Motivation is the Result of Action

Motivation isn't the source of action.

Motivation comes after you acted. Once you've started it compels you to keep going. It's a multiplier of action.

So don't wait around to feel motivated before you act.

It starts with doing.

Yes I know this is easy to say.

You might be asking: "how can I ‘do’ if I don't feel motivated?"

Make it easy.

If you’re not feeling motivated, don’t try to do something hard. Do something small and easy.

Practice disconnecting action from motivation.

Connect action with other things.

Like commitment to do what you say you'll do.

Break the process of taking action into tiny steps.

Don't feel motivated to floss your teeth? Just floss one tooth. My guess is that all of a sudden you'll feel motivated to do the whole lot.

Motivation is the result, not the source of action.

Figure out a way to act in some small way and the motivation will come.

Nutritious and Delicious

I'm interested in nutritious things.

Nutritious food.

Nutritious relationships.

Nutritious movement. (Check out Katy Bowman)

Something is nutritious if it contains what you need for life and growth. By its very definition, what is nutritious will change over time and depending on who you are and what you need.

Nutritious things fill you up. They help you grow and change with the world around you.

Remember food as information and communication? Nutritious things are the information you give your body that see you grow and change.

They're the delicious parts of your story.

Nutritious and delicious is a good mantra to live by.

How Your Bad Habits Serve You

Are you sick and tired of your own bad habits getting in the way? Are you frustrated that you can't seem to stop even though you know they're shitty habits?

Let's try a different approach.

First, I'll tell you something that might sound a bit crazy:

Your bad habits are serving you in some way.

You're not crazy.

You're doing it because it works on some level.

In some way, your “bad” habits are helping you to cope.

Good on you for finding a way to cope.

Instead of beating yourself up for your bad habits, why not try a different approach. Let's celebrate your coping mechanism.

Then you can give yourself a little self compassion and take a moment to figure out what exactly you're coping with.

Once you understand what you're trying to cope with, you might be able to start to replace your bad habit with a good one.

It doesn't need to be perfect right away (or ever!), just 1% better than yesterday.

Upgrade Your Body’s Software

Communication in teaching movement (or anything really) has two main phases:

Phase one: instruction from the teacher to your ears. Phase two: from your ears and brain to your body.

How does this message get from your brain to your body? If you understand what has been said and what was asked, do you expect to be able to immediately do it on the first try?

Even if your teacher manages to give you excellent instruction that you understand perfectly in your brain, can you instruct your body to do it?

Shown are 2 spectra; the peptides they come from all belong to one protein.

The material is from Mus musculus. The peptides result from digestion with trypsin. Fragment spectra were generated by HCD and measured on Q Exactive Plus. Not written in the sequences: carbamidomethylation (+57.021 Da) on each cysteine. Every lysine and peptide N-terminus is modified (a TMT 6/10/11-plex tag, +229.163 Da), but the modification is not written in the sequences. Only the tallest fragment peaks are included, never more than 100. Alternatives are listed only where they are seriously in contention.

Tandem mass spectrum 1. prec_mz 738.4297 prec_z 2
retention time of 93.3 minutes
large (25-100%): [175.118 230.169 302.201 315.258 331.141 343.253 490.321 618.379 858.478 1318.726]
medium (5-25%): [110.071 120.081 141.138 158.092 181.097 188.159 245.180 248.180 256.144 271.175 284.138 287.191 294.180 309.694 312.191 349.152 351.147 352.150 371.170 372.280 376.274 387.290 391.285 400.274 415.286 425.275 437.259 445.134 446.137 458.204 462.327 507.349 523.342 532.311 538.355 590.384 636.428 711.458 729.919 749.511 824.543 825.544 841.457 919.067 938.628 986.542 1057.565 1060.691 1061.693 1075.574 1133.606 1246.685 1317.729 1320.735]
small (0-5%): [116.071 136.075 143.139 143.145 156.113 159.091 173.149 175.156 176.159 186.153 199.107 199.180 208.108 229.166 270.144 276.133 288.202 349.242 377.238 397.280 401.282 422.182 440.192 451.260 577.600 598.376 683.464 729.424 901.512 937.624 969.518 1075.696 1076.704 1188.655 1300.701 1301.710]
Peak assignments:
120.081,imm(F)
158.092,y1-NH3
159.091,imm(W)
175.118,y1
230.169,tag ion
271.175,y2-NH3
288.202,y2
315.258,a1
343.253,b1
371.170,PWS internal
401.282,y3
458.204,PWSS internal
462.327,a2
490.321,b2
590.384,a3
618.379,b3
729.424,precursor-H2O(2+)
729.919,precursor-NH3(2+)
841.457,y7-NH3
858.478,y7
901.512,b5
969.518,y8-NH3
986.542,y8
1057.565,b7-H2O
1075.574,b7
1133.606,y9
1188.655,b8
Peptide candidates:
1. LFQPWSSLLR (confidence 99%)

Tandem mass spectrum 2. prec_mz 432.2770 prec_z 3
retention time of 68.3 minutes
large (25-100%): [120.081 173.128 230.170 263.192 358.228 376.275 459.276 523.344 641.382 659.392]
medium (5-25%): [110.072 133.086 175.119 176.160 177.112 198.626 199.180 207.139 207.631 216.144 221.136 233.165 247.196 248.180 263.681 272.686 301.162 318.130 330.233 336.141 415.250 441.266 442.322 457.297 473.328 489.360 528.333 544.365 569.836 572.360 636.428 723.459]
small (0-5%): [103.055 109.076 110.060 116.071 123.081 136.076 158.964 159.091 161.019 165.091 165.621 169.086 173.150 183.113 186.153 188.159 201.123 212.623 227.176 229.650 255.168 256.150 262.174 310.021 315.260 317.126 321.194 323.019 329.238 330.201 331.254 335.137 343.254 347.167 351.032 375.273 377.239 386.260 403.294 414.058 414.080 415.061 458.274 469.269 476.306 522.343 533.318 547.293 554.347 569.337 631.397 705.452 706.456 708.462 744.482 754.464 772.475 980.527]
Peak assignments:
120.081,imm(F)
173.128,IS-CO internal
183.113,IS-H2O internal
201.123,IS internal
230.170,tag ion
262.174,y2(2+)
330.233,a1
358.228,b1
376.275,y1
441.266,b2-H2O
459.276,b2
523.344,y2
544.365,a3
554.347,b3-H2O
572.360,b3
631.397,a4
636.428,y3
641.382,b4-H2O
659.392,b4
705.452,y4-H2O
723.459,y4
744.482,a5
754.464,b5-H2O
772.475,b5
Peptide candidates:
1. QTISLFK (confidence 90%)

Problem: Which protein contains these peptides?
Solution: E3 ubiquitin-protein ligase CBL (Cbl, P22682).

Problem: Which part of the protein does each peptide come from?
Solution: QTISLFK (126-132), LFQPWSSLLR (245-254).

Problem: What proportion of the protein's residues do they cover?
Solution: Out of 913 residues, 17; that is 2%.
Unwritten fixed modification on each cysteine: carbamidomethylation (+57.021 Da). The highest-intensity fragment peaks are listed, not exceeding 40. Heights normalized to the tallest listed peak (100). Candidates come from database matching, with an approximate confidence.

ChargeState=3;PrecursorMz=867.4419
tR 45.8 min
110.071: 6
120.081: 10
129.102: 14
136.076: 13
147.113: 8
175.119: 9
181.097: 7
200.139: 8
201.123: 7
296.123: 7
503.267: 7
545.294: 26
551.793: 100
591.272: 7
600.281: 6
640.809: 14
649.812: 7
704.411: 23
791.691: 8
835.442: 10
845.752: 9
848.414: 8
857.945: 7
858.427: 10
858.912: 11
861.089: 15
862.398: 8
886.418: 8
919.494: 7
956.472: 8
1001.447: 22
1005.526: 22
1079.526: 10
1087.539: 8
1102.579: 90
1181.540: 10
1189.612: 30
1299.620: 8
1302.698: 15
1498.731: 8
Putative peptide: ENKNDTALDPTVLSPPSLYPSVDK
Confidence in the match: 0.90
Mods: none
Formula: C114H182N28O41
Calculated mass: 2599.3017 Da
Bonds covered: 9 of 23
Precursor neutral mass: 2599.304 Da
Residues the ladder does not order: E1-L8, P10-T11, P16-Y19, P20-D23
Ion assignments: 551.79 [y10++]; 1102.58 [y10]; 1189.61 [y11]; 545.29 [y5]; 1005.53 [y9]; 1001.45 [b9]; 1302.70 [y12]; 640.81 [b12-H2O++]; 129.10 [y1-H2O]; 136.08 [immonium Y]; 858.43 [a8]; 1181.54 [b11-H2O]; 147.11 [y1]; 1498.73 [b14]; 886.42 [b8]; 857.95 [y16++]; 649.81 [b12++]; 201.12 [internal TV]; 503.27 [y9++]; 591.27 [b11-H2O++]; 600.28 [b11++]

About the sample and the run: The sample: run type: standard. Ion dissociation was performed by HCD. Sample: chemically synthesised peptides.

Can you feel the parts of your body you're being asked to move? Do you know how to instruct them?

There needs to be a process of upgrading your ‘software’ before you can follow the instructions. Much of learning is about upgrading this software to translate instructions from the teacher, through your brain and into your body.

Pay attention to this next time you're learning anything. Try to learn what your teacher teaches, while also taking the time to upgrade your software to make it a little easier to learn next time.

You Are How You Move

I teach movement at Praksis. I spend lots of time training and exercising.

Because of this, you might think I espouse the idea that everyone should be training a few hours a day.

I enjoy what I do and my training has improved my experience in the world. But I notice this most outside of the realm of training activities.

Movement is about so much more than working out. It's about how you live.

It's about limiting the immobilising factors of the world.

Some immobilising factors to consider:

  • Constantly sitting.
  • Practicing looking down with your neck forwards (at your phone or laptop).
  • Wearing restricting shoes.
  • Wearing restrictive clothing.
  • Never putting your hands above your head, say, to hang from something.
  • Focussing on ‘posture’ meaning your spine is immobile.

Removing some of these immobilising factors is, in many ways, more important than any time spent at a gym working out. Sometimes working out might exacerbate injuries caused originally by being immobile.

Look for ways to bring nutritious movement into your day. I recommend the video below and everything from Katy Bowman's channel. But before you watch, stand up!

Move your body!

To Hear, One Must be Silent

Ogion, when asked about the ‘use’ of a plant call the fourfoil:

“When you know the fourfoil in all its seasons root and leaf and flower, by sight and scent and seed, then you may learn its true name, knowing it’s being: which is more useful than its use. What, after all, is the use of you? Or myself?... to hear, one must be silent.” The Books of Earthsea, Ursula K. Le Guin

Our perspective is almost always from the point of view of utility. “What can I use this for?”

And that question defines things for us.

It makes sense for a human to be interested in what things in the world might be useful for. And it makes sense for things to be defined that way.

But this perspective doesn't always lead to the true being of things and, if misapplied, can lead us to miss the point entirely.

Pay attention. Look. Listen. Notice the world around you for what it is.

To hear, one must be silent.